Major Flavor from Asia Minor
Medical school graduate Sinan and his wife Cicek are Kurdish political refugees from Turkey. Thirty years ago, they fled to Greece, where the political situation was better and they had friends who told them that they would fit in. They opened a kebab restaurant on downtown Amerikis Square a decade after their arrival, and now their daughter, Olga, has opened her own branch in the Pangrati neighborhood. The food at both is delicious and completely authentic.
The doner is an enjoyable experience, made by hand and comprising layers of veal fillet and freshly ground beef. The most popular item on the menu is the beyti kebab, wrapped in a crepe-thin pita and accompanied by roasted tomato and buttery rice with chickpeas. The giaourtlou kebab is also very good, as are the ajem pilaf and the hunkiar, a veal and eggplant dish, prepared by prior arrangement as it takes several hours to make them. For dessert, the kanafeh is made in-house.
20 Moschonision, Amerikis Square, Tel. ( 30) 210.864.4698 2 Messolongiou Square, Pangrati, Tel. ( 30) 210.330.0733
Association of Greeks from Egypt
Serving the Community
Hidden away in a huge, sun-filled space on the first floor of an ordinary Athenian apartment building on Tritis (3is) Septemvriou Street, the award-winning Association of Greeks from Egypt is an oasis of calm, cleanliness and wonderful aromas in a rather dingy and noisy part of the city. It was founded in 1933 by a group of Egyptian-Greek students who were studying in Greece (later, it fed students trapped far from their families during the WWII occupation of Athens) and became a lively social and cultural hub. It still hosts cultural events and provides food and support to some 100 Greek-Egyptian families in need.
Chef Magdi Shahin makes classics like fried kibbeh and an amazing rice dish with ground beef and cashews. The Greeks from Egypt who come here love the amazing molokhia soup, the fava beans done all sorts of ways, the kofta and the hummus.
Rolling in Russian Dough
Valentina Triantafyllidou hails from Kazakhstan, born into a family with Greek roots in Trabzon in Turkey on the Black Sea. She has run one of the best restaurants in Greece for the past 31 years. The 76-year-old is still going strong, working on all the dishes on the menu, and she’s also enlisted the help of her son Dimitris and of one of her eight grandchildren, Antonis. It’s a joy to watch her deftly wrapping the small stuffed pelmeni dumplings and giving them the perfect shape.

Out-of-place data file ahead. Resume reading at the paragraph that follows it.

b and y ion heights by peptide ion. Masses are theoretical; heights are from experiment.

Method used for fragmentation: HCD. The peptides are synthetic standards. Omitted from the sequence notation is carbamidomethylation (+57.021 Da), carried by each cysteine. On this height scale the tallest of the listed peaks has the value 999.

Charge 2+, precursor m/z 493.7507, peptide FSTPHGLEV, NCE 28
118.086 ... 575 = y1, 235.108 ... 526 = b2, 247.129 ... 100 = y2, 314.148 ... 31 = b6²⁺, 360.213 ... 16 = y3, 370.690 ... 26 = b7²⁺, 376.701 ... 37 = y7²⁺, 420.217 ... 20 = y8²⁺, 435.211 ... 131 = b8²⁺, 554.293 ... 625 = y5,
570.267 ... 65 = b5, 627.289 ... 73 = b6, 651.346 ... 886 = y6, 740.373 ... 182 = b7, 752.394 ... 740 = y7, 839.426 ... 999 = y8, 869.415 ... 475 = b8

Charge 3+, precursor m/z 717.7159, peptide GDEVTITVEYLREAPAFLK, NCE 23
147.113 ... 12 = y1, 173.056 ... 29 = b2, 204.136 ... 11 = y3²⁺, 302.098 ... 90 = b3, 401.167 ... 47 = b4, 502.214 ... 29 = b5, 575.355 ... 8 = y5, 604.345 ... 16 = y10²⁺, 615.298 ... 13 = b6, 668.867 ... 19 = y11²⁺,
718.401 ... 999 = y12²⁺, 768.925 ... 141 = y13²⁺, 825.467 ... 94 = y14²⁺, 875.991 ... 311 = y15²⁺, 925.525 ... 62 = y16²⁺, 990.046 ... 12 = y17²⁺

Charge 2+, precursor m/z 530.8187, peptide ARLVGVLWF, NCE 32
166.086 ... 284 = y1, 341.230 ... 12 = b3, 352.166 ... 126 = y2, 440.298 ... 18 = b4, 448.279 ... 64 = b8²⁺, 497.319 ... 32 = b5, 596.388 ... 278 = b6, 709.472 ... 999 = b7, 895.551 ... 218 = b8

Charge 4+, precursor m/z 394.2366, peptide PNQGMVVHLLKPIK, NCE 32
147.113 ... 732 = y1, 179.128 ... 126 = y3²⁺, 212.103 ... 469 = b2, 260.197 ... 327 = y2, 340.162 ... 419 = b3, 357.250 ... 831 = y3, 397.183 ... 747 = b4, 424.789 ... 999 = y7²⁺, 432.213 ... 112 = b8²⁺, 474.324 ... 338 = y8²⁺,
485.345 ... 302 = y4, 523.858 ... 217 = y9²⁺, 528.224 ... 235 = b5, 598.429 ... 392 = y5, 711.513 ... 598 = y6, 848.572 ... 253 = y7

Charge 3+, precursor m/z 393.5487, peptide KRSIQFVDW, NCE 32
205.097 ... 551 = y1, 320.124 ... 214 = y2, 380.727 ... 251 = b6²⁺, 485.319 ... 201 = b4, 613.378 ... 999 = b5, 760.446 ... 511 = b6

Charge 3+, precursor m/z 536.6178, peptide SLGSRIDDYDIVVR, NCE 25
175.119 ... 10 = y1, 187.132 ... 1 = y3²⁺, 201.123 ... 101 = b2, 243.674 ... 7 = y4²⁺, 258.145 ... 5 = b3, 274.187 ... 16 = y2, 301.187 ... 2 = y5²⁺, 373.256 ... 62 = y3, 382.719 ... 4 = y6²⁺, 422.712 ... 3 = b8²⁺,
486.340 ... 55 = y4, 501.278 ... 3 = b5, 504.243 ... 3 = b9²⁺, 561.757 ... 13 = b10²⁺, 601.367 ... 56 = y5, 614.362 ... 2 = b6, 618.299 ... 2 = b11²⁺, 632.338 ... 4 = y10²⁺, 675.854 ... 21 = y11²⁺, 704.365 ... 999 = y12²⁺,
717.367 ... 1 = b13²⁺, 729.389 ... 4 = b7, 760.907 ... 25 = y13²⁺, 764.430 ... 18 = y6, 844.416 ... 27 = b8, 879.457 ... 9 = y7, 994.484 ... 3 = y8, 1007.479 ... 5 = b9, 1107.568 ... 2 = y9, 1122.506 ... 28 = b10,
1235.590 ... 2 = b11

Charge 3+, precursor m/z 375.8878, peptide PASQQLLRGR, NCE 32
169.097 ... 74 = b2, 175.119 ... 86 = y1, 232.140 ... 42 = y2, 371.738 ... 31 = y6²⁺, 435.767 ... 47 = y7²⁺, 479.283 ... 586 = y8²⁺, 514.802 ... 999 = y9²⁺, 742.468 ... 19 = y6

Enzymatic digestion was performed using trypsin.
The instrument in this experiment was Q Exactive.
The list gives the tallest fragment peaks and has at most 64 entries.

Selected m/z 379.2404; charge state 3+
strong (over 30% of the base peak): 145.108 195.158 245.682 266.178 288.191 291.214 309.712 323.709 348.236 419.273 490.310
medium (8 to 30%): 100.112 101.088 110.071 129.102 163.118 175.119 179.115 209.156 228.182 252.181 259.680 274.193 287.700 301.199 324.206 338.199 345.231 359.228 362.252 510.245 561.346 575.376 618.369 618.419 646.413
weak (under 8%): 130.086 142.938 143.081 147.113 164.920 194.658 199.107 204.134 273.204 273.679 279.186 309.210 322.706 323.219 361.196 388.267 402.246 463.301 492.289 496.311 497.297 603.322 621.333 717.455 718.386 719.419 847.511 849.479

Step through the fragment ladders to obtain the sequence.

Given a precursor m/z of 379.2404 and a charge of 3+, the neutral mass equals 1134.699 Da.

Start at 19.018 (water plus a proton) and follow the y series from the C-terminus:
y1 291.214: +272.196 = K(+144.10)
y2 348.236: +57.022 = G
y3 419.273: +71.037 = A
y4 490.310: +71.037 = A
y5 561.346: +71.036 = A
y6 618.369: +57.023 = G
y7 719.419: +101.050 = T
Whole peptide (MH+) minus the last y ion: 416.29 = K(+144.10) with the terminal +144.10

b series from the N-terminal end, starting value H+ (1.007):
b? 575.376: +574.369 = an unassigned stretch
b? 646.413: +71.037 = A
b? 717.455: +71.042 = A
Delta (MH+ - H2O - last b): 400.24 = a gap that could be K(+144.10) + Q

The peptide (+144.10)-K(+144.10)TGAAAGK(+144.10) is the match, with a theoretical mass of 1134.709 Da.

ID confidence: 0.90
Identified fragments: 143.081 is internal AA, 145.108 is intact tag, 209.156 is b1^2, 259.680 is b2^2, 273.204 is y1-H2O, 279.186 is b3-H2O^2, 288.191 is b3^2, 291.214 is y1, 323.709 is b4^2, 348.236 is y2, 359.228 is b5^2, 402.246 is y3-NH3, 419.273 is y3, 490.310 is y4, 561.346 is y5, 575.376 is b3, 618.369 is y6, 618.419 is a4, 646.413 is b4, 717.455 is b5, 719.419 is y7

Valentina insists that her food transcends borders. “I make Pontic manti but I add yoghurt, as well as pelmeni and pierogi stuffed with cheese, which are Russian,” she says. There’s also kebab and the famous melt-in-your-mouth Uzbek skewered meat known as shashlik – get the lamb instead of the pork; it’s marinated in a secret sauce for hours and served with a sprinkling of white vinegar. There are also homemade sauces and vegetable dips you can smear on lepyoshka buns, and piroshki stuffed with ground beef, potato or cheese.
235 Lykourgou, Kallithea, Tel. ( 30) 210.943.1871
From Antioch with Love
The entire Feyrouz family – Eleni, her sons Andreas and Savvas, and her husband Stavros – can often be seen working away in the kitchen and behind the counters. It’s easy to spot them; they’re usually the ones humming along to one of the traditional tunes playing on the stereo.
Surprises on the menu here include the tasty lahmajoun with meat or vegetables. Try pies with different fillings, such as the one with beans cooked in tomato sauce and feta. By the end of the lunch service, the huge pot of rice with chickpeas and spice-rich chicken has invariably sold out; the makhlouta soup is also an all-year favorite.
The family also runs the Feyrouz sweet shop across the street, serving kanafeh, an unusual baklava made with very good pistachio nuts; a modern version of the syrupy sekerpare; and a delightful kazandibi milk pudding. The coffee is brewed on hot sand and made from top-quality beans.
A version of this article was published in the October issue of the food magazine “Gastronomos.”
2 Agathonos, Monastiraki, Tel. ( 30) 213.031.8060